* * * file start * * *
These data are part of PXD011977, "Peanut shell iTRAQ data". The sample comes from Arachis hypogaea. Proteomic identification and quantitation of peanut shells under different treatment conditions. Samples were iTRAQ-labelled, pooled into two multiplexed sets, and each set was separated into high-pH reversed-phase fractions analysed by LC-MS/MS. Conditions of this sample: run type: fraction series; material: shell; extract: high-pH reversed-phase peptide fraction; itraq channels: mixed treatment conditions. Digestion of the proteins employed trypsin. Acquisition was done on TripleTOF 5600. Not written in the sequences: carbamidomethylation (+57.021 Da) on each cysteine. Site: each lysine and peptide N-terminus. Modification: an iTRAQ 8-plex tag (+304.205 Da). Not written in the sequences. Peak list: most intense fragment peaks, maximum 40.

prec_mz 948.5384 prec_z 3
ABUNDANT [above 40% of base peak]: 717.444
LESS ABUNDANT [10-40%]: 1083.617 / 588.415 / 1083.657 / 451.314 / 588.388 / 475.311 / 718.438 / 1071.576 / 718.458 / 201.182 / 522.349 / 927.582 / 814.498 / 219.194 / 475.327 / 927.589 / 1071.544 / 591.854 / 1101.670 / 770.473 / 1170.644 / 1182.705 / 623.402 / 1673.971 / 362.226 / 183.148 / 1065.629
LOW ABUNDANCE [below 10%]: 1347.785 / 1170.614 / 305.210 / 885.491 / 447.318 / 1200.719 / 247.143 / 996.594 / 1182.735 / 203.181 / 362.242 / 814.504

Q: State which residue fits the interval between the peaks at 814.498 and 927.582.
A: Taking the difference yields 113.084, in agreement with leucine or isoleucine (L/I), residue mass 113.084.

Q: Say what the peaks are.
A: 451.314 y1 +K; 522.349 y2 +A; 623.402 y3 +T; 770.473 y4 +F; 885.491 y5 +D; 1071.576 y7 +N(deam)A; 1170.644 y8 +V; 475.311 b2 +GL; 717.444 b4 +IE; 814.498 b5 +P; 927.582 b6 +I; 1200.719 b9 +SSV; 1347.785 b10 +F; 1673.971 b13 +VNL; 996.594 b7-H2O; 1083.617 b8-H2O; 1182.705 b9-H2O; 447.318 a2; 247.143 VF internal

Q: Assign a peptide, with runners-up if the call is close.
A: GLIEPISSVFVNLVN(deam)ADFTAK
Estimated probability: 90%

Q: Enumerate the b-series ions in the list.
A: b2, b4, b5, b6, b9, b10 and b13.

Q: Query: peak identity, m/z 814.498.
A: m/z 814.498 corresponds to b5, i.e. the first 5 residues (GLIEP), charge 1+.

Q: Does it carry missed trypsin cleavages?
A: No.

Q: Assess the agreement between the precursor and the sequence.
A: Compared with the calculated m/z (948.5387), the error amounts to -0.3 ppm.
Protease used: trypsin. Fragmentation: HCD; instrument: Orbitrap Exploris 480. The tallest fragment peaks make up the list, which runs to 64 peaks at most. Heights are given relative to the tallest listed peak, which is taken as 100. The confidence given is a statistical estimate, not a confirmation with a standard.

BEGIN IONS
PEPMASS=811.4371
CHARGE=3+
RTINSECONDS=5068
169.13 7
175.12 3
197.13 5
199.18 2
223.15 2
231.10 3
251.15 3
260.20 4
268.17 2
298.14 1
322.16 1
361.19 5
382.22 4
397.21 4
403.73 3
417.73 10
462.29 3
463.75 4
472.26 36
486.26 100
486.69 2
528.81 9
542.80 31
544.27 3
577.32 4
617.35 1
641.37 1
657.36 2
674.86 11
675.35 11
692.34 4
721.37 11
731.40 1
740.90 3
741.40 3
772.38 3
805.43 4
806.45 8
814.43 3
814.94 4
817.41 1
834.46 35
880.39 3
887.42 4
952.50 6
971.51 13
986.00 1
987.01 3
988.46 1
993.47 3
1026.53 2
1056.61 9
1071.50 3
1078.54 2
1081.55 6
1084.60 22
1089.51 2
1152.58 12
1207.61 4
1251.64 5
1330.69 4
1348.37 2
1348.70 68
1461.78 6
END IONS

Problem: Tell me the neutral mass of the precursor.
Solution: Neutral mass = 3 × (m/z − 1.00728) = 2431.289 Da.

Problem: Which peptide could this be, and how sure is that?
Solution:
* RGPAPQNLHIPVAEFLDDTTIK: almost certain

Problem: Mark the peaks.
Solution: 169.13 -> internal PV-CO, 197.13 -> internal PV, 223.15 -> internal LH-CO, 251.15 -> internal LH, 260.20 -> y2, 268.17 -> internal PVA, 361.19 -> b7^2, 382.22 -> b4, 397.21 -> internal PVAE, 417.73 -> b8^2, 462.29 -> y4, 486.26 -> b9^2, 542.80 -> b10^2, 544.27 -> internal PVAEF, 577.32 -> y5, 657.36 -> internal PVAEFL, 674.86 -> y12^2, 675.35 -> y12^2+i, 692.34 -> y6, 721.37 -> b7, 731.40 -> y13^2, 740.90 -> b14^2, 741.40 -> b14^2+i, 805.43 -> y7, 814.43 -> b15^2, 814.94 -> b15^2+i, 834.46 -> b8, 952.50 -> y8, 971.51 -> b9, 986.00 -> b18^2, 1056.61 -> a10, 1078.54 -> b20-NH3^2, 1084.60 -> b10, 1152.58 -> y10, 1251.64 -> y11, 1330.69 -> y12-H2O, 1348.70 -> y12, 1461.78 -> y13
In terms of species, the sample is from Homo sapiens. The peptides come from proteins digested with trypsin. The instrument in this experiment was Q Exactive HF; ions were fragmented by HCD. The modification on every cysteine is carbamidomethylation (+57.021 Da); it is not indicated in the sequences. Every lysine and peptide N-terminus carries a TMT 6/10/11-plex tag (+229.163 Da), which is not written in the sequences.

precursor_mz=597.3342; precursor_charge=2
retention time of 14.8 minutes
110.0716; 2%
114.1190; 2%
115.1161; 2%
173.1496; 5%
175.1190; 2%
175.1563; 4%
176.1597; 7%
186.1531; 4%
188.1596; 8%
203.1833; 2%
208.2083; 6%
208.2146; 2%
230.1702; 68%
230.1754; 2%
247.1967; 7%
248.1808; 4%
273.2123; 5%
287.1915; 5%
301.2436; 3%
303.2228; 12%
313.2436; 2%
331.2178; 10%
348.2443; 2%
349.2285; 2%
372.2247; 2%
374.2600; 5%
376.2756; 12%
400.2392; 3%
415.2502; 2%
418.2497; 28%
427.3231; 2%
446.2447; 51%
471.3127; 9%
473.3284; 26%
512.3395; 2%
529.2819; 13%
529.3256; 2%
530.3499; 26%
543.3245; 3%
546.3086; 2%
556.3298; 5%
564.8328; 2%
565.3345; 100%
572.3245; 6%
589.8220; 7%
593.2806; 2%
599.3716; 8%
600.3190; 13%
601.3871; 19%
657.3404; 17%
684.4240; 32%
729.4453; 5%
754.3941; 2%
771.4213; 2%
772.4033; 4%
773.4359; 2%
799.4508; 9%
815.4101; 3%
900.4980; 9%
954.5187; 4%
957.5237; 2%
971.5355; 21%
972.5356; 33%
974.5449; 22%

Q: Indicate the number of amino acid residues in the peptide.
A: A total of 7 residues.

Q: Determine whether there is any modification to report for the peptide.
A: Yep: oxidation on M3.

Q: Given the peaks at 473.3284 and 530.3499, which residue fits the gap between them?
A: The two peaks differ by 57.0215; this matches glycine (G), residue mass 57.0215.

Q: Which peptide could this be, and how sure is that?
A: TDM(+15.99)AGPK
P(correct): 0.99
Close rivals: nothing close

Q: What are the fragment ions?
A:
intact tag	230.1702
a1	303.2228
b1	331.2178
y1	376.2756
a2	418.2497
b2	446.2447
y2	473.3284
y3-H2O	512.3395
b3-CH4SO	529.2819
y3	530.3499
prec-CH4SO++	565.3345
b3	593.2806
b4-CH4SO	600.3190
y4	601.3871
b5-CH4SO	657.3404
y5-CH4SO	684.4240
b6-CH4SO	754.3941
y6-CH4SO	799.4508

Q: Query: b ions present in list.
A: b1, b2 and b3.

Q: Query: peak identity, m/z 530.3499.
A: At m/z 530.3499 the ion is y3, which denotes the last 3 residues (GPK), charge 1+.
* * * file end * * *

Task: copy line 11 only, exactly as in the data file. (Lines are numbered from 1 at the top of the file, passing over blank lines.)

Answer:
A: GLIEPISSVFVNLVN(deam)ADFTAK